The American Enterprise Institute, a prestigious local think tank that has served as an intellectual and personnel wellspring of the pro-business Reagan administration, is facing a financial drought.
The institute has cut its annual operating budget by 13 percent, imposed a hiring freeze that has left 20 clerical positions unfilled, and this month suspended production of its regular television and radio show, "Public Policy Forum," that was carried on more than 600 commerical, public and cable stations.
"Frankly, we have some cash flow problems," acknowledged Joseph Brady, AEI vice president for development.
Sources both inside and outside the conservative institute say its fund-raising may fall as much as $2 million short of its current $10 million annual operating budget, but AEI President William J. Baroody Jr. insisted: "I fully expect to exceed the $10 million in revenues."
Some reasons for AEI's problems:
* It receives fully 50 percent of its annual operating budget from corporate contributions, and thus is less cushioned against the impact of a recession than other public policy institutes that have a broader funding base.
* It faces growing competition for the same corporate and foundation dollar from a hungry collection of new entrants into the public policy research field.
* It is, in the view of some, a victim of its own success. More than 20 fellows and scholars left AEI in 1981 to join the Reagan administration, including such luminaries as United Nations Ambassador Jeane J. Kirkpatrick, West German Ambassador Arthur Burns, Federal Trade Commission chairman James Miller III, former chairman of the Council of Economic Advisors Murray Weidenbaum and White House communications director David Gergen.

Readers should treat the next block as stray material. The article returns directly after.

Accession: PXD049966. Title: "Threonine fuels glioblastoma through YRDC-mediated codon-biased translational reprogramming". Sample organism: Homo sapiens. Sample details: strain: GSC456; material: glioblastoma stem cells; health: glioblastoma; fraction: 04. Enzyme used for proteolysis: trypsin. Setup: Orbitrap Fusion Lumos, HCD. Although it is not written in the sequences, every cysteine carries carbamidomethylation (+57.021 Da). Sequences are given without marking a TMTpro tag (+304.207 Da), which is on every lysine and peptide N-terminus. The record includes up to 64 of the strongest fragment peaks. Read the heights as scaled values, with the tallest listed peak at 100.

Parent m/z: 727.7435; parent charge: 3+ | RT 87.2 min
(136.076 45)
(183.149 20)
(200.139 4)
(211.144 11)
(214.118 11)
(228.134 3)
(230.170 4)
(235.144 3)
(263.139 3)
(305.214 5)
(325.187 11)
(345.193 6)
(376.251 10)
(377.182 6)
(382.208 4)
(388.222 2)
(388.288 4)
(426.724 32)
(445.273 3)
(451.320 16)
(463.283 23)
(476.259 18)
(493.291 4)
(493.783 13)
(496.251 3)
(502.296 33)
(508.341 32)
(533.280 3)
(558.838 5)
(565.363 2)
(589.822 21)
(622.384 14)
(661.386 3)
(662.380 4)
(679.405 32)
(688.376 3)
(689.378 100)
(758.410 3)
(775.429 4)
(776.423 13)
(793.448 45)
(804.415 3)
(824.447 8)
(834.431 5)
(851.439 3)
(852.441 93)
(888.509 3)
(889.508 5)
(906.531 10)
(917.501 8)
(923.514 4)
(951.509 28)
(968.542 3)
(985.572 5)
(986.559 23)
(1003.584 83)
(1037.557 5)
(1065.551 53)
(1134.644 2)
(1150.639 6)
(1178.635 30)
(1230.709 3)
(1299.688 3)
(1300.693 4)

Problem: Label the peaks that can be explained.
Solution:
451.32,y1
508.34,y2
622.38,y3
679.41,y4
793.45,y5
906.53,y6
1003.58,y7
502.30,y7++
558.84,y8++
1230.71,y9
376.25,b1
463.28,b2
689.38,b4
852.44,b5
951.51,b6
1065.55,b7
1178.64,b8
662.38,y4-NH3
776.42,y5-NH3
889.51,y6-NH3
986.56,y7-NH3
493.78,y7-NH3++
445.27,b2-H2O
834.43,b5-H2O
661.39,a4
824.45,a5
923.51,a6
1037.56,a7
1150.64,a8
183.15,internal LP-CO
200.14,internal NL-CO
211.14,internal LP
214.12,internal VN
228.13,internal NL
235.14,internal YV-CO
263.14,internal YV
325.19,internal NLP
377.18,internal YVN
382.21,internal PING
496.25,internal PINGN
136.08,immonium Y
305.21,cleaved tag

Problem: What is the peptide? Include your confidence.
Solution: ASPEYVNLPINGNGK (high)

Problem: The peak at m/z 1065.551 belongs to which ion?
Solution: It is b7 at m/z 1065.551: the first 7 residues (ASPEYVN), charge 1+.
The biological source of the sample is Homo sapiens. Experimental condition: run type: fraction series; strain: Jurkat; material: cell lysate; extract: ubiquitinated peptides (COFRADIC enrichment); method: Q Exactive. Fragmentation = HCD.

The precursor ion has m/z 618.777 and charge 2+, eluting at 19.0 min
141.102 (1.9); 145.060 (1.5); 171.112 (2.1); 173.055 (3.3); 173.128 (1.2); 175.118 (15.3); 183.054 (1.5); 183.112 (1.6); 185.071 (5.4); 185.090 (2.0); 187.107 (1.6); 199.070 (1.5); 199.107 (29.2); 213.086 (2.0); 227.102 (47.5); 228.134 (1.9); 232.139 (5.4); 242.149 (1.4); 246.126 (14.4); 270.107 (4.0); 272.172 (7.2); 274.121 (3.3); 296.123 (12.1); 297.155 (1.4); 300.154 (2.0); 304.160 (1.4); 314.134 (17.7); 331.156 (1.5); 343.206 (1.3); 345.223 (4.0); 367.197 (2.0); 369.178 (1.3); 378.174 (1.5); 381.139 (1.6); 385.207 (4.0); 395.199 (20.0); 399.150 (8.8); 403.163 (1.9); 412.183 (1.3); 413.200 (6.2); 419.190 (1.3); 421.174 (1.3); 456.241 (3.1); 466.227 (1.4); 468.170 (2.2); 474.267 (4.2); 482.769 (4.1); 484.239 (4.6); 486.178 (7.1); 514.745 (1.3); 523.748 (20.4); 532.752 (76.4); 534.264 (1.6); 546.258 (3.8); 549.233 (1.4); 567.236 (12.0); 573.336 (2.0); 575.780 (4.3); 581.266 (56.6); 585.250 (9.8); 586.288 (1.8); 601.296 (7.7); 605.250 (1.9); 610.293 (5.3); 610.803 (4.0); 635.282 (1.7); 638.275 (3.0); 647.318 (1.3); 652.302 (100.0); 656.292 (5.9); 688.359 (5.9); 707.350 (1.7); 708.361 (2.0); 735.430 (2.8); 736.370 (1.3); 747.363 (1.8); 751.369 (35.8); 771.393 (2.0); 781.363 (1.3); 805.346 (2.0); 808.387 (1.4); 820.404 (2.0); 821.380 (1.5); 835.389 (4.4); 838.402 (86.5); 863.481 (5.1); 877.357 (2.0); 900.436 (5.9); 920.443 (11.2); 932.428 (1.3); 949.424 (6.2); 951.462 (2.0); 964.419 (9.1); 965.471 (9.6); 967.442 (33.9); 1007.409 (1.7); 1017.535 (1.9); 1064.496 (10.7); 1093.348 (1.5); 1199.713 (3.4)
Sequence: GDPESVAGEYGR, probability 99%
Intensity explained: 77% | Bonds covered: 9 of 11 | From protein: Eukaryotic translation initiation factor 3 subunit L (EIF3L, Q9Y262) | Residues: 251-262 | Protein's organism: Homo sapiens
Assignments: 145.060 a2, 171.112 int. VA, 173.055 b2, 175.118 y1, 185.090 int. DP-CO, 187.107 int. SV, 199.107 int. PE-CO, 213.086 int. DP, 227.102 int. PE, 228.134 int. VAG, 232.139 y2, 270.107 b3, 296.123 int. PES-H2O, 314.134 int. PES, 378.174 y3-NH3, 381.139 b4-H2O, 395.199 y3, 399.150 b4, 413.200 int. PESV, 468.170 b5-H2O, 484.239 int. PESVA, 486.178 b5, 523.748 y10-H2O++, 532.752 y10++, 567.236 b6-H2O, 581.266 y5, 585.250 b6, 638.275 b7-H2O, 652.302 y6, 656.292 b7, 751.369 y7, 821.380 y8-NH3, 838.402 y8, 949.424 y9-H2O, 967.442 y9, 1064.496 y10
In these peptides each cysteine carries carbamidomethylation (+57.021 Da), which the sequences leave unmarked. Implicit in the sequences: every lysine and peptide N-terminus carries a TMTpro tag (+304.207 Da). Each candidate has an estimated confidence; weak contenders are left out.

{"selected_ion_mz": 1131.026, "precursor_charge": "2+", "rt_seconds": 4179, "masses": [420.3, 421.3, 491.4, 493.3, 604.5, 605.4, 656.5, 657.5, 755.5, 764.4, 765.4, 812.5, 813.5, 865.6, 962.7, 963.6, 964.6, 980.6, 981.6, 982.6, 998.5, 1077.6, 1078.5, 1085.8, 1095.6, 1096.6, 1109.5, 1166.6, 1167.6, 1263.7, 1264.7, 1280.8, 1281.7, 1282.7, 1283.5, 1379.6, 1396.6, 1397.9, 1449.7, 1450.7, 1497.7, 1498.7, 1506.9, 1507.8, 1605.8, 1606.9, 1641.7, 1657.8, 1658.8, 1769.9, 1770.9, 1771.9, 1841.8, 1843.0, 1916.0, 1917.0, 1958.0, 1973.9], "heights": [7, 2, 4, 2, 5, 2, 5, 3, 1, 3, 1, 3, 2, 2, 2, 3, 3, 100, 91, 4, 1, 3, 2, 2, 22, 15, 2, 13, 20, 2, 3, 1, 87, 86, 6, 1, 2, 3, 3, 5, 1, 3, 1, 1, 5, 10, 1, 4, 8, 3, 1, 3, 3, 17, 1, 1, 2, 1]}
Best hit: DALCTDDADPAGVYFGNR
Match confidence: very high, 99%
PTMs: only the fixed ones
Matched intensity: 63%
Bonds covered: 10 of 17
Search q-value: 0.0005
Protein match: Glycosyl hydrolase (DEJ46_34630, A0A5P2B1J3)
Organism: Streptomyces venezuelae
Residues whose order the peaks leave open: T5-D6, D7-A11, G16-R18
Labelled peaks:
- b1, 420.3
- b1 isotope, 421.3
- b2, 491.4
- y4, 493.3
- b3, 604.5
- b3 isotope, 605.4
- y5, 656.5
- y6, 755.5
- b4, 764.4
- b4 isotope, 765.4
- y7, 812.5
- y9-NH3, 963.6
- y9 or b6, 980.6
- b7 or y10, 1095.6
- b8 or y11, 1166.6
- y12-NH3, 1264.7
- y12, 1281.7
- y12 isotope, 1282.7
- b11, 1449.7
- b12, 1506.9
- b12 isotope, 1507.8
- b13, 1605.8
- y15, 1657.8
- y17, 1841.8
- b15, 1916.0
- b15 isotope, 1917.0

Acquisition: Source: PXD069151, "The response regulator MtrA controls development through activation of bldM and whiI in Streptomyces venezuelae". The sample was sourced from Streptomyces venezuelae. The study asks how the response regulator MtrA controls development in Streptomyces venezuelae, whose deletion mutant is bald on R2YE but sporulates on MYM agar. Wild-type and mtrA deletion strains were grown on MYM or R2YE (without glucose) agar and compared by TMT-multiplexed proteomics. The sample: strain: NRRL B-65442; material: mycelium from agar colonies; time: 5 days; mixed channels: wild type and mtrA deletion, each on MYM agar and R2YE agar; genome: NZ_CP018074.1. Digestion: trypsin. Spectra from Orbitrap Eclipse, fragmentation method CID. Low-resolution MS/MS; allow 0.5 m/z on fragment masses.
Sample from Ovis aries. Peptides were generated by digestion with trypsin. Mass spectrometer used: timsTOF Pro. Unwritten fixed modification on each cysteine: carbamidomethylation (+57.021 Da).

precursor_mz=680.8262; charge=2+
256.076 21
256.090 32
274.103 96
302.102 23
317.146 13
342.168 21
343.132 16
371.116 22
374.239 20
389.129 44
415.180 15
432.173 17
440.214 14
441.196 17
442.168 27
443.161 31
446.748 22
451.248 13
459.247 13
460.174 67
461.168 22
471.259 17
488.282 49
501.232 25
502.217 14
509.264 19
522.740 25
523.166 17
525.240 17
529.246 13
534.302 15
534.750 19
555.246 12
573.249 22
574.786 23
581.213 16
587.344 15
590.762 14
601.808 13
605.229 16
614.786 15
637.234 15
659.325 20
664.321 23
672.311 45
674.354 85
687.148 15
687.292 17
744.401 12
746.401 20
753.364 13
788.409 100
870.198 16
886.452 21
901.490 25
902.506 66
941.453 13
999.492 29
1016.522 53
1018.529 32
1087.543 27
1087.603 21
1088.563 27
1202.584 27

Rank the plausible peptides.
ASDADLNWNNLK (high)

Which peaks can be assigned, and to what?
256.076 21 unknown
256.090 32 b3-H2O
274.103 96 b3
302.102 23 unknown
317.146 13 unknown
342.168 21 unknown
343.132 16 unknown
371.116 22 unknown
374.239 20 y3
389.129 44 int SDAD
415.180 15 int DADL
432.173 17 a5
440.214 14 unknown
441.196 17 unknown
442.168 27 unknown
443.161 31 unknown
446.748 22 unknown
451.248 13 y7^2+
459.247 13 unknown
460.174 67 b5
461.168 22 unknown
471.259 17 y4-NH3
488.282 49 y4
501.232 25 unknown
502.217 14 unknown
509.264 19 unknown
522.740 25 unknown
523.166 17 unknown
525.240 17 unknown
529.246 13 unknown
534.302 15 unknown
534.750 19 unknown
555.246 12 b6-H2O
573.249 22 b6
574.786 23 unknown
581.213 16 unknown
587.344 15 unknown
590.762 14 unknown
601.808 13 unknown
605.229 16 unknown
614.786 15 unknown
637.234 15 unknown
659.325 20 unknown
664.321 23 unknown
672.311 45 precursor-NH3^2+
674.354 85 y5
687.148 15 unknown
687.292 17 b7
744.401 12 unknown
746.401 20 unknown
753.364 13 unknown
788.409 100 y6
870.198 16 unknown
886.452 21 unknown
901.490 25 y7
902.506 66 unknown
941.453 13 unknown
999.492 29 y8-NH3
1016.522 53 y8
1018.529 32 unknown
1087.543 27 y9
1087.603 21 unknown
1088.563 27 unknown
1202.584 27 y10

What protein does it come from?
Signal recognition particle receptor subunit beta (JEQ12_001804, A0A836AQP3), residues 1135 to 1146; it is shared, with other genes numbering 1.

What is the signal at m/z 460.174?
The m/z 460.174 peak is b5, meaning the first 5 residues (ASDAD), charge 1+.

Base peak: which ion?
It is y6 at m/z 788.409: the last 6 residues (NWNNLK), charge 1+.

"You can't lose a Jim Miller and not suffer a bit," said one think-tank official who asked not to be identified. "Jim Miller was the top guy in Washington on regulatory reform issues. Jeane Kirkpatrick is absolutely irreplaceable."
Baroody does not agree that his institute has lost any competitive edge from the ballyhooed and probably temporary loss of these big guns.
"I don't attribute a financial penalty to that"," he said. "We may have lost a Murray Weidenbaum, but we still have a Herb Stein and a Paul McCracken."
Some corporate givers are delaying, and a dozen or so are withholding, their promised contributions this year because they face their own financial dilemmas, he noted. In addition, the institute has simply refrained from soliciting money from some past pillars of support such as International Harvester, which is one the verge of bankruptcy.
And yet Baroody believes that the AEI's corporate gifts will actually increase this year over last. That is because the institute's stable of corporate givers has grown from 225 in 1975 to 650 today.
The AEI is trying to broaden its fundraising among individual donors with a three-year direct mail campaign to gain 50,000 individual donors.
Baroody, who took over the institute in 1977 from his father, has been criticized in some quarters for overpaying the AEI's scholars, of whom there are about 35. Former president Ford, for example, is a distinguished fellow who receives $100,000 annually for visiting a handful of colleges, setting up a yearly seminar for business leaders and attending a few AEI-sponsored social events. "He more than justifies AEI's stipend," said Baroody.
Washington is filling up with new entrants into the public policy research field, such as the Institute of International Economics and the Roosevelt Center for American Policy Studies, and Baroody acknowledges the competition is making things tougher.
But other established think tanks don't seem to be suffering as much as AEI. The conservative Heritage Foundation's operating budget has climbed from $5.3 million in 1980 to a projected $9 million in 1983. It plans to move to newer, larger quarters next year.
And the Brookings Institution, the liberal equivalent of AEI, has not had to resort to austerity cuts. Brookings has an endowment that provides it with about 20 percent of its $12 million budget; government contracts account for 21 percent, sales and fees 25 percent, foundations 15 percent and corporate gifts just 13 percent.